During the late 1800s a number of brave and adventurous women traveled from the West to Japan to learn the art and culture. The ASU Art Museum will now feature art from some of those travels.
These women often traveled alone to Japan. After nearly 250 years without contact with the Western world, Japan opened their borders to foreigners. These women traveled individually and would sometimes make groups once in Japan, though that was not always the case, curator Jean Makin said.
“While they were there they enjoyed looking at the Japanese prints, and they studied with some of the traditional wood carvers and artists,” Makin said.
The Echoes of Japan exhibition includes seven different artists (all women) and 25 pieces of art.
Laurie Petrie Rogers and Waynor Rogers from Tucson own most of the pieces. They have been acquiring art for almost 20 years, Waynor Rogers said.
“These were brave, brave women to go over there at the time alone,” Waynor Rogers said.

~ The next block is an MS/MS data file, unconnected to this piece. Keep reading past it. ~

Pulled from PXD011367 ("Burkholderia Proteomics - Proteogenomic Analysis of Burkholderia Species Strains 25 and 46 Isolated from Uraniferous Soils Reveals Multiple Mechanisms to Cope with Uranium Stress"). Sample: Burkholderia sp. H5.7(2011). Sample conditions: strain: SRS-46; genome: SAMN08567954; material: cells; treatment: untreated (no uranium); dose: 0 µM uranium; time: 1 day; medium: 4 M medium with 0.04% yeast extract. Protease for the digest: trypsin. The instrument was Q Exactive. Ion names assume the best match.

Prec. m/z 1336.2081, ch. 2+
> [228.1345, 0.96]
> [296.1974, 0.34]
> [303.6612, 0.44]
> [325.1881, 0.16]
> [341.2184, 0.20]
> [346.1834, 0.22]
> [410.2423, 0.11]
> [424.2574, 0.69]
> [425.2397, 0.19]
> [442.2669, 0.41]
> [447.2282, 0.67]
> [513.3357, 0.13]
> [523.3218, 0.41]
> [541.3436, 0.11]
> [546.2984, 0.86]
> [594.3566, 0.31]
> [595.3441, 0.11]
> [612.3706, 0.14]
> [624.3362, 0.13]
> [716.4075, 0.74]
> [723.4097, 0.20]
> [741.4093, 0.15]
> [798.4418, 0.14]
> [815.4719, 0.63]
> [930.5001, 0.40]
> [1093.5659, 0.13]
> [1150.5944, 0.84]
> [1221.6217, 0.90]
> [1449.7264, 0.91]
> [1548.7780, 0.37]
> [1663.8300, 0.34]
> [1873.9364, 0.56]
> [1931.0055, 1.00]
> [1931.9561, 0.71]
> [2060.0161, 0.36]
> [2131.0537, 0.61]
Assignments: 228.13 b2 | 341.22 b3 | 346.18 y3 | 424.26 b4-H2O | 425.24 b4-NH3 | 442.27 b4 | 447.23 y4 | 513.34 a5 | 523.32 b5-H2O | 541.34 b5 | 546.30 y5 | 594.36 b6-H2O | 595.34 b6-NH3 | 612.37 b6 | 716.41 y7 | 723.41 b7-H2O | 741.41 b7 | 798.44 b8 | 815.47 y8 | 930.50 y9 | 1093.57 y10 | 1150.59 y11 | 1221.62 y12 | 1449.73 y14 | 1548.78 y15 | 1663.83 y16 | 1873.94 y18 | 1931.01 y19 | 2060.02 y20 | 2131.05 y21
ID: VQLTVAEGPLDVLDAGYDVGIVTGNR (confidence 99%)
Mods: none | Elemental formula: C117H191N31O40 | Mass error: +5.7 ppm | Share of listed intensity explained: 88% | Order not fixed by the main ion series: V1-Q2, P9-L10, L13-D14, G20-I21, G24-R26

Waynor Rogers will be giving a lecture on the exhibit on Feb. 14. Ph.D. candidate Shiloh Blair McMurtrey will be giving a lecture on Feb. 21.
McMutrey does extensive research on the artists and co-curated the exhibit. She researches Helen Hyde, an artist featured in this exhibit, for her Ph.D. research, Makin said.
The exhibit created a buzz around the ASU arts community. Alumna Spring Eselgroth said she loves Japanese art and is looking forward to going to the exhibit.
The Japan Foundation, the Evelyn Smith Exhibition Fund, and the Friends of the ASU Art Museum also support the Echoes of Japan.
This exhibition is now open at the ASU Art Museum until May 17, 2014. Admission is free. The museum is open Tuesday from 11 a.m. to 8 p.m. and Wednesday through Saturday from 11 a.m. to 5 p.m.
Reach the reporter at Mercedes.Santana@asu.edu or follow her on Twitter @MercedesMS17